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Pain Management: Musculoskeletal Pain

This causes gram-negative organisms to die and release vasoactive endotoxins. Rumenitis is frequently associated with ruminal acidosis. High levels of histamine in the blood have been found in the early stages of the disorder. It is probable that subacute ruminal acidosis is one key factor in development of laminitis, because managing subacute ruminal acidosis SARA helps control the incidence of subclinical laminitis. Contemporary thinking is that as production levels increase, cows become more sensitive to risk factors.

A risk factor in this case is any physical insult causing stress. This probably leads to the release of bioactive messengers into the bloodstream. One important risk factor is trauma; many clinicians are convinced that hard flooring is equal in importance to nutritional problems. Care must be taken when dry cows and heifers are introduced to concrete after being accustomed to soft flooring.

Although the release of biologic messengers into the bloodstream is known, identification of the agents that play a part in laminitis is ongoing. Epidermal growth factor EGF receptors are present in the basement membrane of the corium of the claw. EGF is liberated in large quantities from the GI tract when it is damaged eg, rumenitis and could be involved in the pathogenesis of laminitis. In addition to its mitogenic effect, EGF can inhibit the differentiation of keratinocytes in vitro.

Inhibited differentiation of keratinocytes of the hoof matrix is a dominant morphologic feature in the early stages of laminitis. This supports the hypothesis that laminitic histopathologic changes result from an inadequate regulation of gelatinase activity, resulting in selective degradation of basement membrane components due to failure of the basement membrane—epidermis attachment.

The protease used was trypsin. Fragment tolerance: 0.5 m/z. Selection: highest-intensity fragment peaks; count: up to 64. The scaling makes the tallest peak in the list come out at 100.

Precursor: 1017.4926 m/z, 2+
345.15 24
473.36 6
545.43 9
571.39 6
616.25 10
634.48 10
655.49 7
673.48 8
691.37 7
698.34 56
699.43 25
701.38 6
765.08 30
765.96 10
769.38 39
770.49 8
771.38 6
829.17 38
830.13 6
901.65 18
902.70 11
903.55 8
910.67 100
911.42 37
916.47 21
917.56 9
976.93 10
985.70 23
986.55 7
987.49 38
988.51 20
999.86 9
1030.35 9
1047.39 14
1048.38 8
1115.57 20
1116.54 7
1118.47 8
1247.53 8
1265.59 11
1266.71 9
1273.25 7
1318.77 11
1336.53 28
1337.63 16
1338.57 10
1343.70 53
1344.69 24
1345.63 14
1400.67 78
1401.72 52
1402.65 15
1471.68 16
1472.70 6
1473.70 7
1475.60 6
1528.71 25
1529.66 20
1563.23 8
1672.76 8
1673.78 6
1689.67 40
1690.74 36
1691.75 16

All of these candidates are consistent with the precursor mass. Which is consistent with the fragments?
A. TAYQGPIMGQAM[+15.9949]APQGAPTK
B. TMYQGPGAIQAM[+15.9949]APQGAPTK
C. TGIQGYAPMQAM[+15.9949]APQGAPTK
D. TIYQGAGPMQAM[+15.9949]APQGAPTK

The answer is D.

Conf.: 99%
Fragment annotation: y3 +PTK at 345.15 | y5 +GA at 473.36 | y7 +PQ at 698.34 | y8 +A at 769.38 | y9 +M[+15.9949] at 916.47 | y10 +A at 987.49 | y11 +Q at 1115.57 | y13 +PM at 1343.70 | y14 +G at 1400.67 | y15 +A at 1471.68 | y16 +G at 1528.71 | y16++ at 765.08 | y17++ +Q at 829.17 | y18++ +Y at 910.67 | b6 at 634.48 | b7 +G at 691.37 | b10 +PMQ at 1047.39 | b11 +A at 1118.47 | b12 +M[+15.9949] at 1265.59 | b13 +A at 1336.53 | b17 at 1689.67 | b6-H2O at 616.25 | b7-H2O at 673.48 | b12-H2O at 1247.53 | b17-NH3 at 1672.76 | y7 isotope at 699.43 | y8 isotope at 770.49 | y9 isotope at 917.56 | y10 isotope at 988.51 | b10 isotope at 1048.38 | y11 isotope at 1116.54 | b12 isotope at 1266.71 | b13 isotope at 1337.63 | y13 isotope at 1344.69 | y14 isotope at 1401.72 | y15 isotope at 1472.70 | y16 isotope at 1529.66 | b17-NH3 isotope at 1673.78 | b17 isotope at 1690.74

More recent investigations have studied the role of matrix metalloproteinase MMP activity in the pathophysiology of laminitis. It is not known which endotoxins are involved in releasing MMPs.

It is known that MMPs play some part in allowing collagen fiber supporting the distal phalanx to stretch. During the peripartum period, hormones such as relaxin are generated. Correct management of nutrition around calving is critical. In early calving heifers, it is possible growth hormones could have a complicating role. Whatever the biologic messengers, they appear to affect two different types of tissues: This results in two distinctly different pathologies. The pathophysiologic process associated with compromised horn production starts when vasoactive toxins or other biologic agents reach the corium.

Arteriovenous shunts may be paralyzed, pressure inside the claw rises, and the walls of the vessels are damaged. Blood or blood fluids escape and soak into the claw horn, staining it either pink or yellow. Mural thrombi form, reducing blood flow and causing oxygen deprivation and an insufficient nutrient supply to the keratin-producing cells. Thrombus formation is a characteristic feature of laminitis. The resulting horn is soft and prone to damage, infection, and scar formation.